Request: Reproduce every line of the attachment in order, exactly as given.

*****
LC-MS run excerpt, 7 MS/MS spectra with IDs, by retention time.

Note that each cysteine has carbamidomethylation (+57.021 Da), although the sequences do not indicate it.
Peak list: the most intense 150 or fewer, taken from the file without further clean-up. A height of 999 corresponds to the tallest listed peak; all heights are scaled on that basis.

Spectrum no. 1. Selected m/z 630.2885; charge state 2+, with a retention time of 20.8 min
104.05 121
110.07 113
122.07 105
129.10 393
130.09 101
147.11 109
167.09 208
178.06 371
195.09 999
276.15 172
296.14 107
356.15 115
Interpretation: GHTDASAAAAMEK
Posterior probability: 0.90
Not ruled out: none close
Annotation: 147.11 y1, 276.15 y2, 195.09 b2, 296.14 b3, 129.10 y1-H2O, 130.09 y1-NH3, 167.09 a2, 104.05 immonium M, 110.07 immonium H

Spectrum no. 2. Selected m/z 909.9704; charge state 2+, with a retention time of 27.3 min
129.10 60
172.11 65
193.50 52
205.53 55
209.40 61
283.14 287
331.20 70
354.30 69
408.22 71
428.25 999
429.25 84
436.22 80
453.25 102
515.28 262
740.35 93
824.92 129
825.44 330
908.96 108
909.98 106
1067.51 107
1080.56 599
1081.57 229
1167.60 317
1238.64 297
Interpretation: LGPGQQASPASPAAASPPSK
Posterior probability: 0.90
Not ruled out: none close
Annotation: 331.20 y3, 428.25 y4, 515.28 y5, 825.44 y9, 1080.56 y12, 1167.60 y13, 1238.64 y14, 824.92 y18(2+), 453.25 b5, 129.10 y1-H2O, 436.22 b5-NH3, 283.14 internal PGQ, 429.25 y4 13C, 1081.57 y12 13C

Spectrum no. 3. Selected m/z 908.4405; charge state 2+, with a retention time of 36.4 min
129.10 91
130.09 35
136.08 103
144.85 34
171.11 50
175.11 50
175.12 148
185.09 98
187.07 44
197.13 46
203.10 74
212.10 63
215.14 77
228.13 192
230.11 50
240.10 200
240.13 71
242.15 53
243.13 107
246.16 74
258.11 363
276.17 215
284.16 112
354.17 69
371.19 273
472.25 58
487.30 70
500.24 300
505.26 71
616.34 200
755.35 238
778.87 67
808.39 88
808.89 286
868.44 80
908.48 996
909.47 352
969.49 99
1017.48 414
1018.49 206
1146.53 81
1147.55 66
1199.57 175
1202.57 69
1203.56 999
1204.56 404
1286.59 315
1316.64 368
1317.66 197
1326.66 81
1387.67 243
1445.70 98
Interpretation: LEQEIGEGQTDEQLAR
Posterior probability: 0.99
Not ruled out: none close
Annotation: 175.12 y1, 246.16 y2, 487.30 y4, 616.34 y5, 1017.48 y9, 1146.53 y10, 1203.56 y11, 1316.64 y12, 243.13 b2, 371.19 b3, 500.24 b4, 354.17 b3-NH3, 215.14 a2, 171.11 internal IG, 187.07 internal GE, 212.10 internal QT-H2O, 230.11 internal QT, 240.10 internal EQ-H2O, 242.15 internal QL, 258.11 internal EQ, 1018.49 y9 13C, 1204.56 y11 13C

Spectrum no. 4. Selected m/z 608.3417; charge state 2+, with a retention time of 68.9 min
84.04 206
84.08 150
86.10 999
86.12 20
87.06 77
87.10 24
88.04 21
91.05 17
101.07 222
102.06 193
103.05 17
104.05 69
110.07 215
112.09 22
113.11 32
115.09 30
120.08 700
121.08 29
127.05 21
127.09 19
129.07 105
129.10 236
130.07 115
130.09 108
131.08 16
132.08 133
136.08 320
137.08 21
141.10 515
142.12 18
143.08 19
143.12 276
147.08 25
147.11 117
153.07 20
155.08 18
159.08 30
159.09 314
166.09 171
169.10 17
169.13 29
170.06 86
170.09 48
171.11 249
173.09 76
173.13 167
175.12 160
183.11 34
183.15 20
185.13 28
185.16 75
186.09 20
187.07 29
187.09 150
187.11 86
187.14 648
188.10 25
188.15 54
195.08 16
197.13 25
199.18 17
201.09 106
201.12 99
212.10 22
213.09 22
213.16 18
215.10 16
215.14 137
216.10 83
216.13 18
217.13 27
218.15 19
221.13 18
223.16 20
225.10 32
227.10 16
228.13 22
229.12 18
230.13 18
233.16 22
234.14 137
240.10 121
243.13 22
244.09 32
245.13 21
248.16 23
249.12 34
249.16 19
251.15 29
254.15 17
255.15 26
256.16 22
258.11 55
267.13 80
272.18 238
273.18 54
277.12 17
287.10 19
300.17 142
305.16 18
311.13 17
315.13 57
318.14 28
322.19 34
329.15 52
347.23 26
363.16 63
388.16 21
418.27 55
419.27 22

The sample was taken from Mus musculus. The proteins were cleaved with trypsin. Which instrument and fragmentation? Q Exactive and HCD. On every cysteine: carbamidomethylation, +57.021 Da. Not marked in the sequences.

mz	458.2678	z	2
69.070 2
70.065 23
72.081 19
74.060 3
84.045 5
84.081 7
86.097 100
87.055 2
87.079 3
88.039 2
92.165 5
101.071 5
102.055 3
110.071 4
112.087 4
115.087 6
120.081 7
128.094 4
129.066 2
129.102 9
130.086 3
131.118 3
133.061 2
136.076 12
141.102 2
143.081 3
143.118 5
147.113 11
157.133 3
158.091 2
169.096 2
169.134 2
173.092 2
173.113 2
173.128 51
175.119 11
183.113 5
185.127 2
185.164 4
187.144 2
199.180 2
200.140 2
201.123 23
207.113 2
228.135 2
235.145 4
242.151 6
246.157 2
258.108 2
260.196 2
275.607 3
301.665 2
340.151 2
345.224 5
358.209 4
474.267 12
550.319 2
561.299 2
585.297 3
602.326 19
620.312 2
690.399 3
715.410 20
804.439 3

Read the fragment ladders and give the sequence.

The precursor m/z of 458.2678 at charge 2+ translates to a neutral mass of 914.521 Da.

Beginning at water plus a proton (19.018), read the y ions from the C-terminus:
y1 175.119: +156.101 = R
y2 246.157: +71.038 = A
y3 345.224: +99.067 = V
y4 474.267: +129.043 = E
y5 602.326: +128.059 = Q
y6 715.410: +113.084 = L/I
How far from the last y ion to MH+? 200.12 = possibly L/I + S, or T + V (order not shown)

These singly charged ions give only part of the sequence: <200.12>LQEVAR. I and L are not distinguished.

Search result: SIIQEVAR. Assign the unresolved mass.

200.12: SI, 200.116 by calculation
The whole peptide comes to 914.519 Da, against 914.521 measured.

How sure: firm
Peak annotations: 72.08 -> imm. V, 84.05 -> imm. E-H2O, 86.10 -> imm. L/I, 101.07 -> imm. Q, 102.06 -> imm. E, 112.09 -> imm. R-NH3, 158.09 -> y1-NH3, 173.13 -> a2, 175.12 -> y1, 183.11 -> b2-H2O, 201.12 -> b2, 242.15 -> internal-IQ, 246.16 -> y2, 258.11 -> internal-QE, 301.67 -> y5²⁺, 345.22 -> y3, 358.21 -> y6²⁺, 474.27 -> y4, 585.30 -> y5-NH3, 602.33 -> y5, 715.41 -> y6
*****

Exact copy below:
LC-MS run excerpt, 7 MS/MS spectra with IDs, by retention time.

Note that each cysteine has carbamidomethylation (+57.021 Da), although the sequences do not indicate it.
Peak list: the most intense 150 or fewer, taken from the file without further clean-up. A height of 999 corresponds to the tallest listed peak; all heights are scaled on that basis.

Spectrum no. 1. Selected m/z 630.2885; charge state 2+, with a retention time of 20.8 min
104.05 121
110.07 113
122.07 105
129.10 393
130.09 101
147.11 109
167.09 208
178.06 371
195.09 999
276.15 172
296.14 107
356.15 115
Interpretation: GHTDASAAAAMEK
Posterior probability: 0.90
Not ruled out: none close
Annotation: 147.11 y1, 276.15 y2, 195.09 b2, 296.14 b3, 129.10 y1-H2O, 130.09 y1-NH3, 167.09 a2, 104.05 immonium M, 110.07 immonium H

Spectrum no. 2. Selected m/z 909.9704; charge state 2+, with a retention time of 27.3 min
129.10 60
172.11 65
193.50 52
205.53 55
209.40 61
283.14 287
331.20 70
354.30 69
408.22 71
428.25 999
429.25 84
436.22 80
453.25 102
515.28 262
740.35 93
824.92 129
825.44 330
908.96 108
909.98 106
1067.51 107
1080.56 599
1081.57 229
1167.60 317
1238.64 297
Interpretation: LGPGQQASPASPAAASPPSK
Posterior probability: 0.90
Not ruled out: none close
Annotation: 331.20 y3, 428.25 y4, 515.28 y5, 825.44 y9, 1080.56 y12, 1167.60 y13, 1238.64 y14, 824.92 y18(2+), 453.25 b5, 129.10 y1-H2O, 436.22 b5-NH3, 283.14 internal PGQ, 429.25 y4 13C, 1081.57 y12 13C

Spectrum no. 3. Selected m/z 908.4405; charge state 2+, with a retention time of 36.4 min
129.10 91
130.09 35
136.08 103
144.85 34
171.11 50
175.11 50
175.12 148
185.09 98
187.07 44
197.13 46
203.10 74
212.10 63
215.14 77
228.13 192
230.11 50
240.10 200
240.13 71
242.15 53
243.13 107
246.16 74
258.11 363
276.17 215
284.16 112
354.17 69
371.19 273
472.25 58
487.30 70
500.24 300
505.26 71
616.34 200
755.35 238
778.87 67
808.39 88
808.89 286
868.44 80
908.48 996
909.47 352
969.49 99
1017.48 414
1018.49 206
1146.53 81
1147.55 66
1199.57 175
1202.57 69
1203.56 999
1204.56 404
1286.59 315
1316.64 368
1317.66 197
1326.66 81
1387.67 243
1445.70 98
Interpretation: LEQEIGEGQTDEQLAR
Posterior probability: 0.99
Not ruled out: none close
Annotation: 175.12 y1, 246.16 y2, 487.30 y4, 616.34 y5, 1017.48 y9, 1146.53 y10, 1203.56 y11, 1316.64 y12, 243.13 b2, 371.19 b3, 500.24 b4, 354.17 b3-NH3, 215.14 a2, 171.11 internal IG, 187.07 internal GE, 212.10 internal QT-H2O, 230.11 internal QT, 240.10 internal EQ-H2O, 242.15 internal QL, 258.11 internal EQ, 1018.49 y9 13C, 1204.56 y11 13C

Spectrum no. 4. Selected m/z 608.3417; charge state 2+, with a retention time of 68.9 min
84.04 206
84.08 150
86.10 999
86.12 20
87.06 77
87.10 24
88.04 21
91.05 17
101.07 222
102.06 193
103.05 17
104.05 69
110.07 215
112.09 22
113.11 32
115.09 30
120.08 700
121.08 29
127.05 21
127.09 19
129.07 105
129.10 236
130.07 115
130.09 108
131.08 16
132.08 133
136.08 320
137.08 21
141.10 515
142.12 18
143.08 19
143.12 276
147.08 25
147.11 117
153.07 20
155.08 18
159.08 30
159.09 314
166.09 171
169.10 17
169.13 29
170.06 86
170.09 48
171.11 249
173.09 76
173.13 167
175.12 160
183.11 34
183.15 20
185.13 28
185.16 75
186.09 20
187.07 29
187.09 150
187.11 86
187.14 648
188.10 25
188.15 54
195.08 16
197.13 25
199.18 17
201.09 106
201.12 99
212.10 22
213.09 22
213.16 18
215.10 16
215.14 137
216.10 83
216.13 18
217.13 27
218.15 19
221.13 18
223.16 20
225.10 32
227.10 16
228.13 22
229.12 18
230.13 18
233.16 22
234.14 137
240.10 121
243.13 22
244.09 32
245.13 21
248.16 23
249.12 34
249.16 19
251.15 29
254.15 17
255.15 26
256.16 22
258.11 55
267.13 80
272.18 238
273.18 54
277.12 17
287.10 19
300.17 142
305.16 18
311.13 17
315.13 57
318.14 28
322.19 34
329.15 52
347.23 26
363.16 63
388.16 21
418.27 55
419.27 22

The sample was taken from Mus musculus. The proteins were cleaved with trypsin. Which instrument and fragmentation? Q Exactive and HCD. On every cysteine: carbamidomethylation, +57.021 Da. Not marked in the sequences.

mz	458.2678	z	2
69.070 2
70.065 23
72.081 19
74.060 3
84.045 5
84.081 7
86.097 100
87.055 2
87.079 3
88.039 2
92.165 5
101.071 5
102.055 3
110.071 4
112.087 4
115.087 6
120.081 7
128.094 4
129.066 2
129.102 9
130.086 3
131.118 3
133.061 2
136.076 12
141.102 2
143.081 3
143.118 5
147.113 11
157.133 3
158.091 2
169.096 2
169.134 2
173.092 2
173.113 2
173.128 51
175.119 11
183.113 5
185.127 2
185.164 4
187.144 2
199.180 2
200.140 2
201.123 23
207.113 2
228.135 2
235.145 4
242.151 6
246.157 2
258.108 2
260.196 2
275.607 3
301.665 2
340.151 2
345.224 5
358.209 4
474.267 12
550.319 2
561.299 2
585.297 3
602.326 19
620.312 2
690.399 3
715.410 20
804.439 3

Read the fragment ladders and give the sequence.

The precursor m/z of 458.2678 at charge 2+ translates to a neutral mass of 914.521 Da.

Beginning at water plus a proton (19.018), read the y ions from the C-terminus:
y1 175.119: +156.101 = R
y2 246.157: +71.038 = A
y3 345.224: +99.067 = V
y4 474.267: +129.043 = E
y5 602.326: +128.059 = Q
y6 715.410: +113.084 = L/I
How far from the last y ion to MH+? 200.12 = possibly L/I + S, or T + V (order not shown)

These singly charged ions give only part of the sequence: <200.12>LQEVAR. I and L are not distinguished.

Search result: SIIQEVAR. Assign the unresolved mass.

200.12: SI, 200.116 by calculation
The whole peptide comes to 914.519 Da, against 914.521 measured.

How sure: firm
Peak annotations: 72.08 -> imm. V, 84.05 -> imm. E-H2O, 86.10 -> imm. L/I, 101.07 -> imm. Q, 102.06 -> imm. E, 112.09 -> imm. R-NH3, 158.09 -> y1-NH3, 173.13 -> a2, 175.12 -> y1, 183.11 -> b2-H2O, 201.12 -> b2, 242.15 -> internal-IQ, 246.16 -> y2, 258.11 -> internal-QE, 301.67 -> y5²⁺, 345.22 -> y3, 358.21 -> y6²⁺, 474.27 -> y4, 585.30 -> y5-NH3, 602.33 -> y5, 715.41 -> y6